Francis and Clare: The Complete Works

Saint Francis (1182-1226 C.E.) and Saint Clare (1193-1253 C.E.) are two of the most famous saints in the history of Christian Spirituality having “captured the hearts and imaginations of men and women of all nationalities and creeds through the centuries.”[1] Both saints grew up in the Italian city of Assisi around the same time though it is unclear if they knew each other before 1212 C.E. when Clare pledged herself to Christ in the presence of Francis and the bishop of Assisi.[2] In the years that followed this pledge, Clare and Francis became joined together in the minds of their followers as they lived out the ways of Lady Poverty.

            The volume in question contains all the known writings of both Saint Francis and Saint Clare. The first half of the book is focused on Francis displaying the twenty-eight works firmly established as written by Francis along with five dictated letters/blessings.[3] The most famous of these works is “The Earlier Rule” which help establish and guide the Order of Friars Minor (i.e. the Franciscans).[4] Saint Clare’s writings make up the latter half of the book. Included in this selection are her four letters to Blessed Agnes of Prague as well as “The Rule of Saint Clare” that guided the actions of the Order of Poor Ladies.[5]

            While the writings of both Saint Francis and Saint Clare were interesting from a historical view point, I have to admit that I wasn’t personally impacted by their writings. Their radical dedication to Lady Poverty, while honorable, isn’t something that tugs on my spirit, though I do embrace material simplicity which could be called a sister to Lady Poverty. I did, however, connect, as a lot of people have, with Francis’ view on all of creation praising the Creator King.[6] Lastly, I admit that Francis’ overwhelming support for the leadership of the Roman Catholic Church was a surprise to me. Though he lived during a time when corruption ran deep throughout the hierarchy of the church, Francis taught his followers to respect and obey the priests and leaders of the church.[7] This doesn’t mean that he didn’t call out the sins of the church (for he did!), but rather it shows his deep conviction and love for the Bride of Christ.[8] This, if anything, is a message the modern church needs to hear.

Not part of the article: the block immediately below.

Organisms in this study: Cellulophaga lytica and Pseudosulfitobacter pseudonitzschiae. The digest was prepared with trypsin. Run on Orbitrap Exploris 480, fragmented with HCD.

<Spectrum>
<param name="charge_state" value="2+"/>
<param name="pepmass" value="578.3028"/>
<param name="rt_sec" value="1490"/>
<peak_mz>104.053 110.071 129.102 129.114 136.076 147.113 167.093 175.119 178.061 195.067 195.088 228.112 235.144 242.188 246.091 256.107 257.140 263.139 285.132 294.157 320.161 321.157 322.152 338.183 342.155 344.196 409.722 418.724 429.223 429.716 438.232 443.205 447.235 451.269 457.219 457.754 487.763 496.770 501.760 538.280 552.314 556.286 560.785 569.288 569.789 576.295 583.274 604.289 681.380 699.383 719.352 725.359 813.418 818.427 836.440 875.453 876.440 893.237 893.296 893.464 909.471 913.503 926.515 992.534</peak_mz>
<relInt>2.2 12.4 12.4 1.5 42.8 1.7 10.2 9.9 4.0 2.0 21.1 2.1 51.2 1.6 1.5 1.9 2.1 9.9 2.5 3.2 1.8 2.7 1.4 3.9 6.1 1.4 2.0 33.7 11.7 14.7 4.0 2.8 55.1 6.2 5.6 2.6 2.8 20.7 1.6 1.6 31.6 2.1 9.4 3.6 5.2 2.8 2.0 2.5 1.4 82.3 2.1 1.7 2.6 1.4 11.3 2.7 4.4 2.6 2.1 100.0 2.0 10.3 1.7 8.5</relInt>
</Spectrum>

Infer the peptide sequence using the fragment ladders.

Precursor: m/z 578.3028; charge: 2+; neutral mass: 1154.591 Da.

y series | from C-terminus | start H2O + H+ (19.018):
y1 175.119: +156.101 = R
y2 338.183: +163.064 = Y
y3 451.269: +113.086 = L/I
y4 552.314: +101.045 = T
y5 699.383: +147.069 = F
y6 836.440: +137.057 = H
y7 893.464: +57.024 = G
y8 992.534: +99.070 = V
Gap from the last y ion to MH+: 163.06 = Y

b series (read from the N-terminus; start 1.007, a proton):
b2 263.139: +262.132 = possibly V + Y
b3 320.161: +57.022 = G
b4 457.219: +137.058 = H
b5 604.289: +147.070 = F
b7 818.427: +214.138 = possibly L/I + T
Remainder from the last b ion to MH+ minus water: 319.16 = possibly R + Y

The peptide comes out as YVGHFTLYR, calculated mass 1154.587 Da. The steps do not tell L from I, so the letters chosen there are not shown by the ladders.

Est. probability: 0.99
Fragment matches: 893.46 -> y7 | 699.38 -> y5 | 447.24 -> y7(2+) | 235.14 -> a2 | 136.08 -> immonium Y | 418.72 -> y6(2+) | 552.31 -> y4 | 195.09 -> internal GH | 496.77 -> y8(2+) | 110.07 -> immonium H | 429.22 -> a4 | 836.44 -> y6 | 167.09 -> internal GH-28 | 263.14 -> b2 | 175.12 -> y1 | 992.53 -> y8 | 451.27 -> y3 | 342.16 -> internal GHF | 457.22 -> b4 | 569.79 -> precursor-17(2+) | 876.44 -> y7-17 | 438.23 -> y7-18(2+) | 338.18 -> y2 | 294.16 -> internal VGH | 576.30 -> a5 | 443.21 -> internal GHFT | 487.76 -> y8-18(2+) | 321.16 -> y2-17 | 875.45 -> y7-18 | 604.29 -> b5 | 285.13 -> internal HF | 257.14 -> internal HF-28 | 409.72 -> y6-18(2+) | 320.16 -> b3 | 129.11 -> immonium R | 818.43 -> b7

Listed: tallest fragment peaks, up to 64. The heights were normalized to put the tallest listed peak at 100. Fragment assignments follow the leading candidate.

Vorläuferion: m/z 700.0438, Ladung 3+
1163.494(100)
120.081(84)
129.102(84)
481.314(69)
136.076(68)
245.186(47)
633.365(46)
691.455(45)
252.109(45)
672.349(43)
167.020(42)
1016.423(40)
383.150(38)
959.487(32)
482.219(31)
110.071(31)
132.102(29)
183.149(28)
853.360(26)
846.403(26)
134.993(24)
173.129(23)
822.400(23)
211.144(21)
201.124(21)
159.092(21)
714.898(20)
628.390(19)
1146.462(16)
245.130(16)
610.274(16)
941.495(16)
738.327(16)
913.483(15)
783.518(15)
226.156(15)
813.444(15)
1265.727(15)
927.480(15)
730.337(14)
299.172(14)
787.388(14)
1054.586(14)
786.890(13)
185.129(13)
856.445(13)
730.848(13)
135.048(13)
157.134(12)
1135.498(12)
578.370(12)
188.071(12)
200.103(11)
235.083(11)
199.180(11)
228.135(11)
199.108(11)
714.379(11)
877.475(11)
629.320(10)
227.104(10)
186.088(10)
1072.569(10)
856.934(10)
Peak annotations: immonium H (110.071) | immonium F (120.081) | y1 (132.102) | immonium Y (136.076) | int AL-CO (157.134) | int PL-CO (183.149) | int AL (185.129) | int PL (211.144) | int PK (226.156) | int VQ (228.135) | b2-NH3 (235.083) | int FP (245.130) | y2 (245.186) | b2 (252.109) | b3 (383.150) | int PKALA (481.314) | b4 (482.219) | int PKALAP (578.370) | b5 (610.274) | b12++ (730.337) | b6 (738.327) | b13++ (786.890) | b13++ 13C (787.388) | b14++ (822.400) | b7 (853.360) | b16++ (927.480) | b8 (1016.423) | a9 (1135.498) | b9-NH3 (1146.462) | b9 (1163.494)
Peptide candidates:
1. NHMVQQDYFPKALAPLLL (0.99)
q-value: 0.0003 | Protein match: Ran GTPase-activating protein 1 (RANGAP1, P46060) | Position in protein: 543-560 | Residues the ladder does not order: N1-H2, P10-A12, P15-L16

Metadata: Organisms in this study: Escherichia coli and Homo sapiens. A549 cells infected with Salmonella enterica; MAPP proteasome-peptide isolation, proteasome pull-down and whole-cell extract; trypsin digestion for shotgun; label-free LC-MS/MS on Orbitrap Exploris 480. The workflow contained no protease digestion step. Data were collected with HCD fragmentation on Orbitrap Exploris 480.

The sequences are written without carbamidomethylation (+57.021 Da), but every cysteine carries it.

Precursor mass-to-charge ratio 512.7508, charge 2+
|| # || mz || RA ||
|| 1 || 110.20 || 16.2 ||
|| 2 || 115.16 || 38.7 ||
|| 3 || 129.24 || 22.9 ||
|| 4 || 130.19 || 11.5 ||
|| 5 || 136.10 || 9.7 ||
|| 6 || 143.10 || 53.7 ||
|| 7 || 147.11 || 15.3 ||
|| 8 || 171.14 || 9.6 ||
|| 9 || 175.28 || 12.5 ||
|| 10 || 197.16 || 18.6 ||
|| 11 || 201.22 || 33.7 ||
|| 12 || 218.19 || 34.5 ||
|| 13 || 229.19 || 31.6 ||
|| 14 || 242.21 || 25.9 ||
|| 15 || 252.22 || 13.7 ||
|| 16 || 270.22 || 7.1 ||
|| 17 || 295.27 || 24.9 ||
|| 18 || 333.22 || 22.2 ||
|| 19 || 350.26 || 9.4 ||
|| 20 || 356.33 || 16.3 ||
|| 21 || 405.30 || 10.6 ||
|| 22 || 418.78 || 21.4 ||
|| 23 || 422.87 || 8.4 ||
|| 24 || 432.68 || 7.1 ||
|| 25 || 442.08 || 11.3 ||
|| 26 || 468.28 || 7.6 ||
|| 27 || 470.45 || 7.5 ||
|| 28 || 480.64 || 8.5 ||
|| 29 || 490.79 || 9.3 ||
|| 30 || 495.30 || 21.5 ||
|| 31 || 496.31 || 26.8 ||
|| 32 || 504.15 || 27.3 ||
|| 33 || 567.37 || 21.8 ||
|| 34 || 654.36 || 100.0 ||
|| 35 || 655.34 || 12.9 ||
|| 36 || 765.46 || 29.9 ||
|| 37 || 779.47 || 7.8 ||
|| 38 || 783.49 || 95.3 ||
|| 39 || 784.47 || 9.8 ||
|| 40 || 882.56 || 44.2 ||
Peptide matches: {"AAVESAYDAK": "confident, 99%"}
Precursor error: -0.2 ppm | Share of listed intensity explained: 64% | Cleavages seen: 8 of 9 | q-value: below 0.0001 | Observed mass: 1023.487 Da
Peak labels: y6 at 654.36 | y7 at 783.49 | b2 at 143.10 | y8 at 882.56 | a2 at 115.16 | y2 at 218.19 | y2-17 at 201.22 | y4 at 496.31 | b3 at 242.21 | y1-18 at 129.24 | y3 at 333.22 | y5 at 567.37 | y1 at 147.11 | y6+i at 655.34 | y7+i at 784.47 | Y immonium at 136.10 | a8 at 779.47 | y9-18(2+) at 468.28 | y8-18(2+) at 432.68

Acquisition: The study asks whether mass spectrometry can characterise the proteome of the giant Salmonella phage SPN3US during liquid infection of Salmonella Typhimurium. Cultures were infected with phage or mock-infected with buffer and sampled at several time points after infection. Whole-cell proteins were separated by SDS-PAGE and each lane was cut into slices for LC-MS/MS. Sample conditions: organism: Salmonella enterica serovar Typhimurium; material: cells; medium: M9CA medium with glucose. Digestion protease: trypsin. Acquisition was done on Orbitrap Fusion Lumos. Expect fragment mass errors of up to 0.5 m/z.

[1] Regis J. Armstrong and Ignatius C. Brady, eds., Francis and Clare: The Complete Works (New York City: Paulist Press, 1982), xv.

[2] Regis J. Armstrong and Ignatius C. Brady, eds., Francis and Clare, 170.

[3] Regis J. Armstrong and Ignatius C. Brady, eds., Francis and Clare, 7.

[4] Regis J. Armstrong and Ignatius C. Brady, eds., Francis and Clare, 107-108.

[5] Regis J. Armstrong and Ignatius C. Brady, eds., Francis and Clare, 170.

[6] Regis J. Armstrong and Ignatius C. Brady, eds., Francis and Clare, 19-20.

[7] Regis J. Armstrong and Ignatius C. Brady, eds., Francis and Clare, 69.

[8] Mark Galli, Francis of Assisi and His World (Downers Grove, Illinois: InterVarsity Press, 2002), 59, 182.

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